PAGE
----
"Field Survival Kit," "Hobbyist," and "Tomorrow's Raccoon"

Field Survival Kit

Cousin, can’t you see that there is no more love to be dredged from those ionized craters? Was not the sight of rubble where a city once stood evidence enough that sentimentality will not rebuild our shuddering hearts? What will it take to convince you that our aspirations fled in an airplane with trunk loads of gold bars to Switzerland for a quick deposit?

Bundle all your prayers together like a palm frond dripping with tears. Pull all your fears out by the roots and let them float like durian fists in the first monsoon. Pay no mind to the brackish bones that pop out of thick black mud because if you start listening to the tales they tell, you’ll be in for some long nights.

Just look at your face so wasted playing a man so real, as real as charred skin in your hair can get. How far will you trudge down this never-ending path of enlightened servitude? Wade into the river to soothe your feet as many times as you’d like, but the ringworms keep burrowing.

Comrade, come and have a glass of champagne with your Aunts and Uncles sitting over there in that ransacked cabana in the back of the dead prince’s compound. It belongs to All of Us now as you can so clearly observe from the ring of royal heads out front in the roundabout.

Come, rid yourself of any misgivings. There is work to be done, but who says we cannot share a smile during these times of hardship? We beg you, Brother, put down that bucket of worry. How many times do we need to break your fingers until you accept our humble invitation?




I would sneak cold chicken bones from off the dinner table and place them in a tin on my bookshelf. The stench would permeate my closed bedroom door, so much so that my mom would implore my dad to tell me to get rid of the rotting carcass or whatever I was hiding under the mess of clothes and books I called a bedroom.

In bed I would read about the fossilized remains of giant cold-blooded monsters found in cliffsides all over Montana and Utah, believing them to be the ones I watched at the movie theater, ripping roofs off cars and creating a stampede of panicked humans jumping all over each other, like flooded city sewer rats.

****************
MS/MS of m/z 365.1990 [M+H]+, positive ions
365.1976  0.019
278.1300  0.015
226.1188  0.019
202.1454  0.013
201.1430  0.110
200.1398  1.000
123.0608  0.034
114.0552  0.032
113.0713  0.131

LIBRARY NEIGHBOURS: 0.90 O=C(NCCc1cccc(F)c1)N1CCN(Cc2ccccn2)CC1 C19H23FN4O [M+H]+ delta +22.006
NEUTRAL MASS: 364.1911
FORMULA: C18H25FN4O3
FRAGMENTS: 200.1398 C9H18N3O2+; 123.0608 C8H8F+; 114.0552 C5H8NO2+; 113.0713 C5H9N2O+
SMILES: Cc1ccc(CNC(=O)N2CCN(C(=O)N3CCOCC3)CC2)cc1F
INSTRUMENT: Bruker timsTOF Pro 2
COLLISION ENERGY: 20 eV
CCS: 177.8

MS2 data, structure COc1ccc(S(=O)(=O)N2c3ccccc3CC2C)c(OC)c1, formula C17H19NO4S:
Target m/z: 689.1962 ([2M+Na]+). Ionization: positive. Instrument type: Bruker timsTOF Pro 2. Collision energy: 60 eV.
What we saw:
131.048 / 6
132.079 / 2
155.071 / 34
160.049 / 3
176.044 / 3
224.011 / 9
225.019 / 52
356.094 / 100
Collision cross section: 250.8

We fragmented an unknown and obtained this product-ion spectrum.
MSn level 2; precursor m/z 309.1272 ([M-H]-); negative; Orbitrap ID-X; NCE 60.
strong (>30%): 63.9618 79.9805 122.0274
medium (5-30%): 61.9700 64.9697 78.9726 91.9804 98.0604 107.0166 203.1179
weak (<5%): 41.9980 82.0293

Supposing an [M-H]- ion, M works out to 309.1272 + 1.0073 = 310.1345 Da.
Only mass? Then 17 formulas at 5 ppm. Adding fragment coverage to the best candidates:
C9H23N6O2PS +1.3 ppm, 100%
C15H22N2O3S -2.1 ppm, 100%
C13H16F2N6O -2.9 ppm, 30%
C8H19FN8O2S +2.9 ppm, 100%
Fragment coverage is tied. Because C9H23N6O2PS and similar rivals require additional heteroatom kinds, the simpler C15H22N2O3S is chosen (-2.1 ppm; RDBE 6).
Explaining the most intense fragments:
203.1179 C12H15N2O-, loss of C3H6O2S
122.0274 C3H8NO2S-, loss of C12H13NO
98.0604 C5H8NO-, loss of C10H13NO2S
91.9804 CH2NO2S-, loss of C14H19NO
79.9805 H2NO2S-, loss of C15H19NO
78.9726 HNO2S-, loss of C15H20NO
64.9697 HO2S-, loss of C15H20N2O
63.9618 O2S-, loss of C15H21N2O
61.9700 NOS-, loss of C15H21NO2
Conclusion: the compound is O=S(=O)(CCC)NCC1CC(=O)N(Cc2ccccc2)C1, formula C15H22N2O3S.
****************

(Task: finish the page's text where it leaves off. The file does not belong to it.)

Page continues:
Completely unaware that my boyhood was facing extinction, I was unprepared to see it replaced with a new order unlike any other. The changing configuration of my priorities would force me to plan my one trip to the moon prematurely. As pressure to live up to expectations grew, I presumed a wise pterodactyl would speak up for me when my own words were so easily lost to interpretation.

I stood deep inside my thoughts and planted myself in the neighbor farmer’s tilled field, an oasis where no silly rules grappled with me and no eyes pried while I sat in the pebbly dirt, scraping and digging down into the soil. A kernel of hope grew in me as I dug past the bones of a beast so enormous that no one could deny the proof of another epoch just aching to discover me.



Tomorrow’s Raccoon

On pitted wooden floor slats lie the entrails of a stillborn goat squishing out my fortune:

“They all will leave…live again.”

I re-sheath the knife and fold the photograph of me in eighths to form a cube and slip it into my shirt pocket.

Life has handed me the gifts of breath and pride, and still I rely on obsequious superstition for guidance.

A shard of glass tinkles to the floor when the nightly raccoon raps on the window to get my attention. “Tempus est etiam…,” it says through the gap.

The raccoon lets itself in through the broken window. Snow has not yet fallen, but my bones shiver and knees creak. I wrap myself in a blanket, lean against a crumbling wall and then sit down. The critter ambles toward the eviscerated goat and sticks its nose into the cooling guts. I pelt it with pebbles loosened from the wall. Its yellow eyes glower into mine. It rears up on its hind legs, barks at me and then scurries up the stairs.

“Relinquo….!” it yells.

I turn the camera on myself again and take a picture. The flash pulls at my face and exposes my will to remain at variance over dialogue with quadrupeds.

A drop of water falls on my head, then three drops and then even more, until I can’t stop stabbing that face in my pocket.



Kevin Minh Allen was born Nguyễn Đức Minh to a Vietnamese mother and American father who remain unknown to him. He was adopted by a couple from Rochester, New York and spent 17 years in Seattle, Washington pursuing a life less ordinary, then returned to his hometown in 2017 to pursue something more extraordinary. Kevin has had his work published in numerous print and online publications, recently WHYY News, The Deadly Writers Patrol and LONTAR: The Journal of Southeast Asian Science Fiction. His first book of poetry is My Proud Sacrifice (Goldfish Press, 2014). His second is Go In Clean, Come Out Dirty (Rabbit Fool Press, 2017).


Edited for Unlikely by Jonathan Penton, Editor-in-Chief
Last revised on Monday, February 26, 2018 - 22:16